The Story of Spaghetti
As a child in a very dysfunctional home with a very unstable mother I was blessed to have the wonderful responsibility of cooking dinner every Wednesday. I was only 11 so I had to make something easy and I chose spaghetti. We had an electric non-stick pan and I browned the beef and added the sauce while the noodles cooked. I loved it.
I married, at 20, a half Italian half Irish man whose Irish mother learned to cook meatballs from her mother-in-law. Likewise, my husband asked that I learn to make meatballs from his Irish, Italian-educated, mother. One of my proudest moments was my sister-in-law’s comment, “I love mom’s sauce,” when grabbing a taste passing through my mother-in-law’s kitchen, where my meatballs were simmering in the sauce I’d made on her stove.
I no longer have the husband, but his Italian grandmother’s meatballs and sauce live on. One of my very favorite meals. Like heaven. Here is my recipe. I learned from my mother-in-law about 40 years ago, so I may have adjusted what she showed me. But this is my tried and true approach and it never fails to win praise (and ágida from eating too much!).
RECIPE FOR ITALIAN MEATBALLS AND GRAVY
Prep time: 20 minutes. Cooking time: a little over 2 hours
1 jar of your favorite pasta sauce (I use Classico brand Tomato Basil – Grandma’s favorite)
1 large can of plain tomato sauce or crushed tomatoes (I use Tuttorosso brand)
1lb ground beef (or combo of beef/turkey or beef/pork)
2 Tb olive oil
½ onion chopped fine
1 clove garlic (1 large or two small) finely minced
1 cup fresh bread crumbs (instructions below)
1 large egg
Grated Parmesan cheese (in a jar – the powdery kind)
Salt & pepper
One package of high-quality Italian spaghetti noodles
Add olive oil to the bottom of a large, heavy pot. Add ½ of the chopped onions and garlic (it’s not much, I know) and stir for a couple of minutes over medium heat.
Add both the jar and the can of tomato sauce to the pot. Add a few Tablespoons of parmesan cheese. Stir well, turn up the heat until it begins to bubble, then reduce to Low and cover with a spatter screen and put the lid on only halfway, so there’s plenty of room for steam to escape. The spatter screen will balance the lid. If you don’t have a spatter screen, just leave uncovered.
Take a big mixing bowl and make your cup of bread crumbs in it, thusly:
· Hold tightly several ends or ends and slices of bread (I prefer whole grain) and grate on a cheese grater. Continue grating until you have a cup of fresh crumbs in the big bowl.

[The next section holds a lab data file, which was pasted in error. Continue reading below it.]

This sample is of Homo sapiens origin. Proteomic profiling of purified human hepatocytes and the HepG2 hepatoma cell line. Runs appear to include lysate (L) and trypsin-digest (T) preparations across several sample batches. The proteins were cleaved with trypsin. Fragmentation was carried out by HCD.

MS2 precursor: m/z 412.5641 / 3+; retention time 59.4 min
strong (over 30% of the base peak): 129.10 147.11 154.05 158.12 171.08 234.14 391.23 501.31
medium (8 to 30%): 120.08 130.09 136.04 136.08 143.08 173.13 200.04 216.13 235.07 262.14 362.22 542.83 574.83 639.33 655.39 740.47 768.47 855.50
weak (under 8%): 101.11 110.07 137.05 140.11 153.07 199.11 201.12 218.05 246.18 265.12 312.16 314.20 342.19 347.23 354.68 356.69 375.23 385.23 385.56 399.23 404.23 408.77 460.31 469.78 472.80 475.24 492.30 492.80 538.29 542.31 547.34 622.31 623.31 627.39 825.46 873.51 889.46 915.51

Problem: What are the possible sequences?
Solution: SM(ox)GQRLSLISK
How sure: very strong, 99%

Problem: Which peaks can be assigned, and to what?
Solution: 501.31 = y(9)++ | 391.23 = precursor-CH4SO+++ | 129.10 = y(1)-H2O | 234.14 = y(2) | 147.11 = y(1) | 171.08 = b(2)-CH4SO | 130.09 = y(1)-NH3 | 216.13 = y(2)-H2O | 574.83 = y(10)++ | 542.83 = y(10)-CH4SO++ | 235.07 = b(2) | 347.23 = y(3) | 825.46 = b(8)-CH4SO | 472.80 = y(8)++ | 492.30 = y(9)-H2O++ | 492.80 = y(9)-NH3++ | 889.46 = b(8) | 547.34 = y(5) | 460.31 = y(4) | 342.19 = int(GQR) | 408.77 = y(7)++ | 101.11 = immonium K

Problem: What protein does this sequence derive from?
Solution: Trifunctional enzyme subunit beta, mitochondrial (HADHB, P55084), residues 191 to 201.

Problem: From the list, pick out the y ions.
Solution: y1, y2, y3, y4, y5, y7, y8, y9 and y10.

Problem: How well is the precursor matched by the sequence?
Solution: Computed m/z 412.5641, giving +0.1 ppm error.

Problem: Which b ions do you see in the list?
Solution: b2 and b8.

Add to the breadcrumbs:
The egg, the remaining small amount of minced garlic and onion, a handful (2 Tablespoons) of the Parmesan cheese, some salt and pepper.
Add a large spoonful or two of the sauce on the stove to this mixture. You want the bread and egg mixture to be wet and to stick together – think of it as the same consistency as raw ground meat. Add more sauce until you get this consistency. Your bread mixture should be only slightly less than the volume of your meat.
Add ground meat and mix with your hands thoroughly, squeezing the mixture through your fingers until it’s thoroughly combined. You can add more salt & pepper if you didn’t add much before. (I use a “peppercorn medley” grinder that has just a little allspice in it.)
If it seems dry, add a little more sauce. You want this mixture to be soft and easy to work with.
Form 1.5” meatballs and line them up on a cutting board so you can see that they’re all consistent. Adjust sizes if necessary. You should get about a dozen meatballs from a pound of meat, that’s three each for four people.
Stir the sauce on the stove and drop the raw meatballs in all around the outside. You should see the tops of the meatballs, so you know where they are and make sure they’re not on top of each other. Next fill in the middle of the pot with the remaining meatballs. Now you can see all of your meatballs are spaced nicely. Very gently push them down under the surface of the liquid with a spoon, being careful not to move them or alter their shape.
Simmer them (uncovered, or with the lid halfway on the spatter screen) for about 15 minutes.
Now your meatballs are cooked enough to withstand some stirring and you can gently stir your sauce around your meatballs, pulling it up from the bottom.
Simmer on low just like this with gentle, occasional bubbling – only half covered – for about two hours, stirring every fifteen minutes or so, to keep the gravy on the bottom from burning. You’ll see grease start to form on the surface if you have fatty meat. That’s ok, but feel free to skim a LITTLE off. The grease adds substantially to the flavor, so you don’t want to remove all of it (I didn’t remove any when I used my lean, grass-fed beef yesterday). If you feel your gravy is getting too thick, you can cover most of the way with the lid.
You really want good pasta with this meal, so splurge on imported Italian medium spaghetti and cook according to the instructions when your meatballs and gravy are ready. I find the most success with adding a little olive oil to the drained pasta, and putting it into the dish plain with meatballs and gravy added on top. Don’t mix gravy into the noodles before you serve. It soaks the liquid from the gravy and changes the texture.
Serve with a buttered roll or bread, for that last drop of gravy in the bottom of your dish.
· All measurements are estimates. My mother-in-law didn’t have a recipe and didn’t write anything down. She just showed me. Eying everything has worked out well for me over the years, so I try to describe what it should look and feel like to help you do the same.
· If you’re only serving two, and eating half of the meatballs, then only cook half of the pasta. Make fresh pasta for the leftovers – which will taste even better, even microwaved, in the next day or two.
· If you’re doubling the meat, double the meatball ingredients - breadcrumbs, etc. - and add one more big can of Tuttorosso tomatoes to your gravy.